sidearm, n: a weapon worn at the side.
(Does not distinguish from an arm growing out of your abdomen.)

Doesn't really say much. Often, a sidearm is carried when a larger, more capable weapon would be unwieldy or socially awkward. In the olden days, a sidearm could often be a dagger or a Bowie knife, or a stiletto for a Lady. Such a blade would often be a tool with uses other than as a self defense weapon, for example to skin an animal that you just brought down with a larger weapon. These days, the term is often assumed to be a firearm, either a pistol or a revolver.

Militarily, a sidearm is often carried by an officer, while the cannon fodder carry a long gun (these days, a rifle, previously a musket). Even after firearms became routine, an officer would carry a sword ceremonially, while earlier the sword of an officer or a gentleman would be there for use in combat. A sidearm, then and now, would be used in a single execution in the field.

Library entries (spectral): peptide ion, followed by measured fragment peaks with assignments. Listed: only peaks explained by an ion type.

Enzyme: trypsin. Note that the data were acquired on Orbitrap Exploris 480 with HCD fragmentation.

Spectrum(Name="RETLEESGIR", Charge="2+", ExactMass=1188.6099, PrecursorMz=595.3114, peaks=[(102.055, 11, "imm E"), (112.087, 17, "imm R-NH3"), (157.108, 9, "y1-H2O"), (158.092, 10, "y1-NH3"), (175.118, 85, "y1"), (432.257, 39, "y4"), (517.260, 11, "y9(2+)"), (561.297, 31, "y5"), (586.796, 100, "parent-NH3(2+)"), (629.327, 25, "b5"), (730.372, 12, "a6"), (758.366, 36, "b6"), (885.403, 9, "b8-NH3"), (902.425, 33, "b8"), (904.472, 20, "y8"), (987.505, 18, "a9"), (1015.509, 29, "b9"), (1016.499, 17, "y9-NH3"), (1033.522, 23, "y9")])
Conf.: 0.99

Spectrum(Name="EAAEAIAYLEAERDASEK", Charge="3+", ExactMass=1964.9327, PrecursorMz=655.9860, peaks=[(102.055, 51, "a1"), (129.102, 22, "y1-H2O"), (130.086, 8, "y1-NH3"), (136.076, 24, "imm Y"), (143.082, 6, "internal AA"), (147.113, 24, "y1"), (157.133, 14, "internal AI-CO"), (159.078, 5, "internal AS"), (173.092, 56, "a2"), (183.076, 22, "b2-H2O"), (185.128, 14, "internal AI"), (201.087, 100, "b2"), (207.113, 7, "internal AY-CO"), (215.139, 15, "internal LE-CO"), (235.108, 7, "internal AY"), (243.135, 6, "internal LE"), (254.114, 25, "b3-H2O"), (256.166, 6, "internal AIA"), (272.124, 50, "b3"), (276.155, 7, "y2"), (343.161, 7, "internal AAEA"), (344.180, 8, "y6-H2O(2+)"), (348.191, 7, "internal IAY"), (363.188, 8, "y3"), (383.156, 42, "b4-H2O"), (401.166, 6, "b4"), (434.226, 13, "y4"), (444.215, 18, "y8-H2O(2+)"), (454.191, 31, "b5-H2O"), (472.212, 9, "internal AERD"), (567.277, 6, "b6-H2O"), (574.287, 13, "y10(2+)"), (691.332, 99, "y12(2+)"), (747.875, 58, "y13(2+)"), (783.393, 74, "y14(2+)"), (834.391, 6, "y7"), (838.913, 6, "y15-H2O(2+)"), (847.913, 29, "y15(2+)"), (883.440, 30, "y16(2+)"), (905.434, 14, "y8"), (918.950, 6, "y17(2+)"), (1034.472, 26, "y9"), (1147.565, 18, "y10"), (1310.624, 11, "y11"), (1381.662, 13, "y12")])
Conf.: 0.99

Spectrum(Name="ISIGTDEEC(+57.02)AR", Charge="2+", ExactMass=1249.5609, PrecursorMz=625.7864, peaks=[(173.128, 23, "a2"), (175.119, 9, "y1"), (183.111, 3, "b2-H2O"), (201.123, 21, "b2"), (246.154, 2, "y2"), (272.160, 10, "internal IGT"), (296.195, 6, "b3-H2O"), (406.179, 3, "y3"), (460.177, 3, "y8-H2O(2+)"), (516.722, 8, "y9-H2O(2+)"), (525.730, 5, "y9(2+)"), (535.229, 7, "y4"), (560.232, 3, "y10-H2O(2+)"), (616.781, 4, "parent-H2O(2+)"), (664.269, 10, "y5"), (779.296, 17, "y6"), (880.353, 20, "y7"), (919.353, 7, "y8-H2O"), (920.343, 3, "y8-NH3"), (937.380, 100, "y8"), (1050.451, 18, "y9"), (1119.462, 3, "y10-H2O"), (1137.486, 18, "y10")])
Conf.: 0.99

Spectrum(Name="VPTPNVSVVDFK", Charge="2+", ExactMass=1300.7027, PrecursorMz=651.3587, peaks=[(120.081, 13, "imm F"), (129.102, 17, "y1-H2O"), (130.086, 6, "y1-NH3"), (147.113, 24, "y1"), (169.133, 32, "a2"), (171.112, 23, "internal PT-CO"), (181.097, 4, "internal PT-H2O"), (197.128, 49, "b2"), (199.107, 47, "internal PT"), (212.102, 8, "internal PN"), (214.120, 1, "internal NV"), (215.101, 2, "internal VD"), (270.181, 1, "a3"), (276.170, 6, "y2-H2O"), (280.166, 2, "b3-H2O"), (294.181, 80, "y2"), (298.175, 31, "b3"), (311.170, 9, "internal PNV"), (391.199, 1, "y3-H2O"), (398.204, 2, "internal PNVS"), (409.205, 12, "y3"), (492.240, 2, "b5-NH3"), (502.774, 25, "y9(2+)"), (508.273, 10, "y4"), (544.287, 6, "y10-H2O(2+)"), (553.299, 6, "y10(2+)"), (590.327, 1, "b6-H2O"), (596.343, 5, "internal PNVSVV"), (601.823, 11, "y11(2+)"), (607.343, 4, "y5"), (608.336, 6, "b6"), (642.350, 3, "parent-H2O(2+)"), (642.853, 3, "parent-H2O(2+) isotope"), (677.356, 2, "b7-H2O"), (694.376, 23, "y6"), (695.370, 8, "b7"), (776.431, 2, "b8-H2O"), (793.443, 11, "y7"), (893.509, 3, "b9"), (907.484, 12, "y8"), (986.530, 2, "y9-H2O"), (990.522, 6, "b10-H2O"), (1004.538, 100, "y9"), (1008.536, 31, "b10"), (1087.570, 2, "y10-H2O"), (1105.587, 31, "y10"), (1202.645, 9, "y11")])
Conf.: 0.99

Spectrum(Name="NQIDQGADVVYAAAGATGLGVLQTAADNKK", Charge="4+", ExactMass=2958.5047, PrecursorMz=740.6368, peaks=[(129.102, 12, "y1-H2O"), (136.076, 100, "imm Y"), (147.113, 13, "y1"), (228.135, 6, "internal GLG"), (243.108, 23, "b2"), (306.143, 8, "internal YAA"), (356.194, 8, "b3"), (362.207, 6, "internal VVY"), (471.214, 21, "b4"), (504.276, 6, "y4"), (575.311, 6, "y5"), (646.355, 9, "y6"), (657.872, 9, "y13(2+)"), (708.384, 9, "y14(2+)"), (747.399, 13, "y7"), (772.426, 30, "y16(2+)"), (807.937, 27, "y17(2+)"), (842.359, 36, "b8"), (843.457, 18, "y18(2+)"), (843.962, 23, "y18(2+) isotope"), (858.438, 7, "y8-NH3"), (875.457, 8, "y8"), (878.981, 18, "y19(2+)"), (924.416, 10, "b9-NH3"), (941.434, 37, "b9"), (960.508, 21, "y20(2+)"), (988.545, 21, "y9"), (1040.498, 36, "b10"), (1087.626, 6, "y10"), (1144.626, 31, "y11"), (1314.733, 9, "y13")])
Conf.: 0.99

In terms of firearms, while handguns are generally more convenient to carry and quicker to bring into action, they are less accurate at a longer distance (say, 30 feet or more) than a rifle, which also generally is more powerful, even when using the same cartridge. (Logistically, it is efficient to have a pistol/revolver and a rifle that do share a caliber.) Hence the saying, you use your handgun to fight your way back to your rifle. That is not so much the case in the military, but in a situation where you're being attacked away from your house, where your rifles stand ready if you can get to them.

Side Quest 2024